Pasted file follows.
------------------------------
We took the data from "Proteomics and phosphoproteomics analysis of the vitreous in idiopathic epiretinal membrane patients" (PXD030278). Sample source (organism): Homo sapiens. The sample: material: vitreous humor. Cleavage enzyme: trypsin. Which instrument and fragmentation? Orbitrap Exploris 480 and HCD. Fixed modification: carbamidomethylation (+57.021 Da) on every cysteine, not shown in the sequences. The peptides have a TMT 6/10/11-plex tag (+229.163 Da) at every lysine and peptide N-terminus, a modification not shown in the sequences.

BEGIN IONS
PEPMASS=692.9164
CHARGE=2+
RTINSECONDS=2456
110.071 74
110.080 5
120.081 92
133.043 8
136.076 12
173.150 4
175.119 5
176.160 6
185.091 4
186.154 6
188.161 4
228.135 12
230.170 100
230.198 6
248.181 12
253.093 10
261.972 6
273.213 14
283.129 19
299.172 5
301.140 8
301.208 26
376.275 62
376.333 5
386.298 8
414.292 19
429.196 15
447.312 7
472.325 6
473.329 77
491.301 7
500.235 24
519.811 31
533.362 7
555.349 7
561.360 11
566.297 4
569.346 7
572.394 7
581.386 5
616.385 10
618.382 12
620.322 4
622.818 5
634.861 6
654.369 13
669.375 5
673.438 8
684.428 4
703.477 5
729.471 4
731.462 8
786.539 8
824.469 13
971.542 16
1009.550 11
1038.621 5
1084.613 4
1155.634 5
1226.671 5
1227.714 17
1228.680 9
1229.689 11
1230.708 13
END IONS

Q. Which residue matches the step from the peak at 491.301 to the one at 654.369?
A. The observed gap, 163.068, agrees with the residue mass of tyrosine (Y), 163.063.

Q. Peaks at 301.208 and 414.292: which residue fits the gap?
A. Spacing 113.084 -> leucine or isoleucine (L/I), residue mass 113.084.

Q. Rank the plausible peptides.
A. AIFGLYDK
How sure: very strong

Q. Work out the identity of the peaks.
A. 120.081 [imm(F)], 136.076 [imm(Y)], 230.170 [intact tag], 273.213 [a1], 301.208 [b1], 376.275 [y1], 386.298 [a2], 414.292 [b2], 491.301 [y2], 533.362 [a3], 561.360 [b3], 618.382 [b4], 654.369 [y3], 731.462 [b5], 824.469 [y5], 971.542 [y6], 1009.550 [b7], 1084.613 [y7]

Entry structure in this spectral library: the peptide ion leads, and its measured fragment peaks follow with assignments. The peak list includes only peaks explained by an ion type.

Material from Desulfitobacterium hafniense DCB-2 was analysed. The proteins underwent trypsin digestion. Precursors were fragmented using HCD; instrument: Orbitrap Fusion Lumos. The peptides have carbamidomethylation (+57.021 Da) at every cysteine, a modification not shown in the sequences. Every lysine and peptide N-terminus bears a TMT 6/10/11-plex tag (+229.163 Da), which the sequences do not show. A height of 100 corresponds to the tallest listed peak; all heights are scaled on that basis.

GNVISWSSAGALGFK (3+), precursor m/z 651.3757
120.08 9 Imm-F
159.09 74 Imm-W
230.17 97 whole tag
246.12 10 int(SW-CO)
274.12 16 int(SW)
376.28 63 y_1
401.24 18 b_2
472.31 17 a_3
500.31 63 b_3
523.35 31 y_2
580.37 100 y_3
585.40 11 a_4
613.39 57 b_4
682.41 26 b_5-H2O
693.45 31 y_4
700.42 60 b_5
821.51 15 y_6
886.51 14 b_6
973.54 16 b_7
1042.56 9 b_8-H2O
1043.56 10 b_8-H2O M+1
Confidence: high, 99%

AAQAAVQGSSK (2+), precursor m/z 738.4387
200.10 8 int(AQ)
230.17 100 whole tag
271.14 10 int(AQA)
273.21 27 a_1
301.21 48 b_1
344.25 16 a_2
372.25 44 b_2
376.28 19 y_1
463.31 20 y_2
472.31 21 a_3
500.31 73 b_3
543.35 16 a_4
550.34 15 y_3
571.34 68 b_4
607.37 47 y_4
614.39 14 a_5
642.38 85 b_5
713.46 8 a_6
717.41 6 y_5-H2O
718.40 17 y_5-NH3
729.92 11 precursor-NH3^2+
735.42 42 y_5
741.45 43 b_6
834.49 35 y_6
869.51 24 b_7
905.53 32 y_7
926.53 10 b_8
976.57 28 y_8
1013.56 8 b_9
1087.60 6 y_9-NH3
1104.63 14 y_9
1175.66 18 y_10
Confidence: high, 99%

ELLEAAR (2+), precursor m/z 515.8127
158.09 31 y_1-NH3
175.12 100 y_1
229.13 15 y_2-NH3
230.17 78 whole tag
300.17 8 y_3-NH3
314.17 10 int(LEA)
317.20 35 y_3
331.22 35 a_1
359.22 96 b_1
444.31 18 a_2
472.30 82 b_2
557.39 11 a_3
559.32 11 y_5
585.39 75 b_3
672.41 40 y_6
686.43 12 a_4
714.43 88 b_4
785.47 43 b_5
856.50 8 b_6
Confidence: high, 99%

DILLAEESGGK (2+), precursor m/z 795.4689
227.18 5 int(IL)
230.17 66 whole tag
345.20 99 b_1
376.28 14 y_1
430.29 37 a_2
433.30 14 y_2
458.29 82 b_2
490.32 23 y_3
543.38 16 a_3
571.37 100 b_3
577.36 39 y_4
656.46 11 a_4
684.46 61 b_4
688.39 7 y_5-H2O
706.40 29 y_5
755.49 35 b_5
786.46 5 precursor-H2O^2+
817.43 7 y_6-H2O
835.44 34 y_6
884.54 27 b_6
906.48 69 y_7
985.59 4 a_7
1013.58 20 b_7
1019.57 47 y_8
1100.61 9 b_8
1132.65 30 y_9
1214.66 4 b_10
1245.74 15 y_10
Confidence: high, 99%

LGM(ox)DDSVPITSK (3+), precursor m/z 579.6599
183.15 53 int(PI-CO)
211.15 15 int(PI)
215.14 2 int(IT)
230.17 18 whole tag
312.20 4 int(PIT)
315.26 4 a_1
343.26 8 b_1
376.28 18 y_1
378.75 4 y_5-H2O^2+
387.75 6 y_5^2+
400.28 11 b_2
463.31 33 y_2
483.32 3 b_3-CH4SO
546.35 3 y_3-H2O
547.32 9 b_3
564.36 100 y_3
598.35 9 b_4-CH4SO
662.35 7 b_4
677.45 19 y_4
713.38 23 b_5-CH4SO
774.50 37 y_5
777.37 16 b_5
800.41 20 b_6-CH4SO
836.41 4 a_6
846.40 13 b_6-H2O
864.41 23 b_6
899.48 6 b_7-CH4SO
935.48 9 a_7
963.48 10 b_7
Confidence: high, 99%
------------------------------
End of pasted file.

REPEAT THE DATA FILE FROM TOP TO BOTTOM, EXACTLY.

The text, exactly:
We took the data from "Proteomics and phosphoproteomics analysis of the vitreous in idiopathic epiretinal membrane patients" (PXD030278). Sample source (organism): Homo sapiens. The sample: material: vitreous humor. Cleavage enzyme: trypsin. Which instrument and fragmentation? Orbitrap Exploris 480 and HCD. Fixed modification: carbamidomethylation (+57.021 Da) on every cysteine, not shown in the sequences. The peptides have a TMT 6/10/11-plex tag (+229.163 Da) at every lysine and peptide N-terminus, a modification not shown in the sequences.

BEGIN IONS
PEPMASS=692.9164
CHARGE=2+
RTINSECONDS=2456
110.071 74
110.080 5
120.081 92
133.043 8
136.076 12
173.150 4
175.119 5
176.160 6
185.091 4
186.154 6
188.161 4
228.135 12
230.170 100
230.198 6
248.181 12
253.093 10
261.972 6
273.213 14
283.129 19
299.172 5
301.140 8
301.208 26
376.275 62
376.333 5
386.298 8
414.292 19
429.196 15
447.312 7
472.325 6
473.329 77
491.301 7
500.235 24
519.811 31
533.362 7
555.349 7
561.360 11
566.297 4
569.346 7
572.394 7
581.386 5
616.385 10
618.382 12
620.322 4
622.818 5
634.861 6
654.369 13
669.375 5
673.438 8
684.428 4
703.477 5
729.471 4
731.462 8
786.539 8
824.469 13
971.542 16
1009.550 11
1038.621 5
1084.613 4
1155.634 5
1226.671 5
1227.714 17
1228.680 9
1229.689 11
1230.708 13
END IONS

Q. Which residue matches the step from the peak at 491.301 to the one at 654.369?
A. The observed gap, 163.068, agrees with the residue mass of tyrosine (Y), 163.063.

Q. Peaks at 301.208 and 414.292: which residue fits the gap?
A. Spacing 113.084 -> leucine or isoleucine (L/I), residue mass 113.084.

Q. Rank the plausible peptides.
A. AIFGLYDK
How sure: very strong

Q. Work out the identity of the peaks.
A. 120.081 [imm(F)], 136.076 [imm(Y)], 230.170 [intact tag], 273.213 [a1], 301.208 [b1], 376.275 [y1], 386.298 [a2], 414.292 [b2], 491.301 [y2], 533.362 [a3], 561.360 [b3], 618.382 [b4], 654.369 [y3], 731.462 [b5], 824.469 [y5], 971.542 [y6], 1009.550 [b7], 1084.613 [y7]

Entry structure in this spectral library: the peptide ion leads, and its measured fragment peaks follow with assignments. The peak list includes only peaks explained by an ion type.

Material from Desulfitobacterium hafniense DCB-2 was analysed. The proteins underwent trypsin digestion. Precursors were fragmented using HCD; instrument: Orbitrap Fusion Lumos. The peptides have carbamidomethylation (+57.021 Da) at every cysteine, a modification not shown in the sequences. Every lysine and peptide N-terminus bears a TMT 6/10/11-plex tag (+229.163 Da), which the sequences do not show. A height of 100 corresponds to the tallest listed peak; all heights are scaled on that basis.

GNVISWSSAGALGFK (3+), precursor m/z 651.3757
120.08 9 Imm-F
159.09 74 Imm-W
230.17 97 whole tag
246.12 10 int(SW-CO)
274.12 16 int(SW)
376.28 63 y_1
401.24 18 b_2
472.31 17 a_3
500.31 63 b_3
523.35 31 y_2
580.37 100 y_3
585.40 11 a_4
613.39 57 b_4
682.41 26 b_5-H2O
693.45 31 y_4
700.42 60 b_5
821.51 15 y_6
886.51 14 b_6
973.54 16 b_7
1042.56 9 b_8-H2O
1043.56 10 b_8-H2O M+1
Confidence: high, 99%

AAQAAVQGSSK (2+), precursor m/z 738.4387
200.10 8 int(AQ)
230.17 100 whole tag
271.14 10 int(AQA)
273.21 27 a_1
301.21 48 b_1
344.25 16 a_2
372.25 44 b_2
376.28 19 y_1
463.31 20 y_2
472.31 21 a_3
500.31 73 b_3
543.35 16 a_4
550.34 15 y_3
571.34 68 b_4
607.37 47 y_4
614.39 14 a_5
642.38 85 b_5
713.46 8 a_6
717.41 6 y_5-H2O
718.40 17 y_5-NH3
729.92 11 precursor-NH3^2+
735.42 42 y_5
741.45 43 b_6
834.49 35 y_6
869.51 24 b_7
905.53 32 y_7
926.53 10 b_8
976.57 28 y_8
1013.56 8 b_9
1087.60 6 y_9-NH3
1104.63 14 y_9
1175.66 18 y_10
Confidence: high, 99%

ELLEAAR (2+), precursor m/z 515.8127
158.09 31 y_1-NH3
175.12 100 y_1
229.13 15 y_2-NH3
230.17 78 whole tag
300.17 8 y_3-NH3
314.17 10 int(LEA)
317.20 35 y_3
331.22 35 a_1
359.22 96 b_1
444.31 18 a_2
472.30 82 b_2
557.39 11 a_3
559.32 11 y_5
585.39 75 b_3
672.41 40 y_6
686.43 12 a_4
714.43 88 b_4
785.47 43 b_5
856.50 8 b_6
Confidence: high, 99%

DILLAEESGGK (2+), precursor m/z 795.4689
227.18 5 int(IL)
230.17 66 whole tag
345.20 99 b_1
376.28 14 y_1
430.29 37 a_2
433.30 14 y_2
458.29 82 b_2
490.32 23 y_3
543.38 16 a_3
571.37 100 b_3
577.36 39 y_4
656.46 11 a_4
684.46 61 b_4
688.39 7 y_5-H2O
706.40 29 y_5
755.49 35 b_5
786.46 5 precursor-H2O^2+
817.43 7 y_6-H2O
835.44 34 y_6
884.54 27 b_6
906.48 69 y_7
985.59 4 a_7
1013.58 20 b_7
1019.57 47 y_8
1100.61 9 b_8
1132.65 30 y_9
1214.66 4 b_10
1245.74 15 y_10
Confidence: high, 99%

LGM(ox)DDSVPITSK (3+), precursor m/z 579.6599
183.15 53 int(PI-CO)
211.15 15 int(PI)
215.14 2 int(IT)
230.17 18 whole tag
312.20 4 int(PIT)
315.26 4 a_1
343.26 8 b_1
376.28 18 y_1
378.75 4 y_5-H2O^2+
387.75 6 y_5^2+
400.28 11 b_2
463.31 33 y_2
483.32 3 b_3-CH4SO
546.35 3 y_3-H2O
547.32 9 b_3
564.36 100 y_3
598.35 9 b_4-CH4SO
662.35 7 b_4
677.45 19 y_4
713.38 23 b_5-CH4SO
774.50 37 y_5
777.37 16 b_5
800.41 20 b_6-CH4SO
836.41 4 a_6
846.40 13 b_6-H2O
864.41 23 b_6
899.48 6 b_7-CH4SO
935.48 9 a_7
963.48 10 b_7
Confidence: high, 99%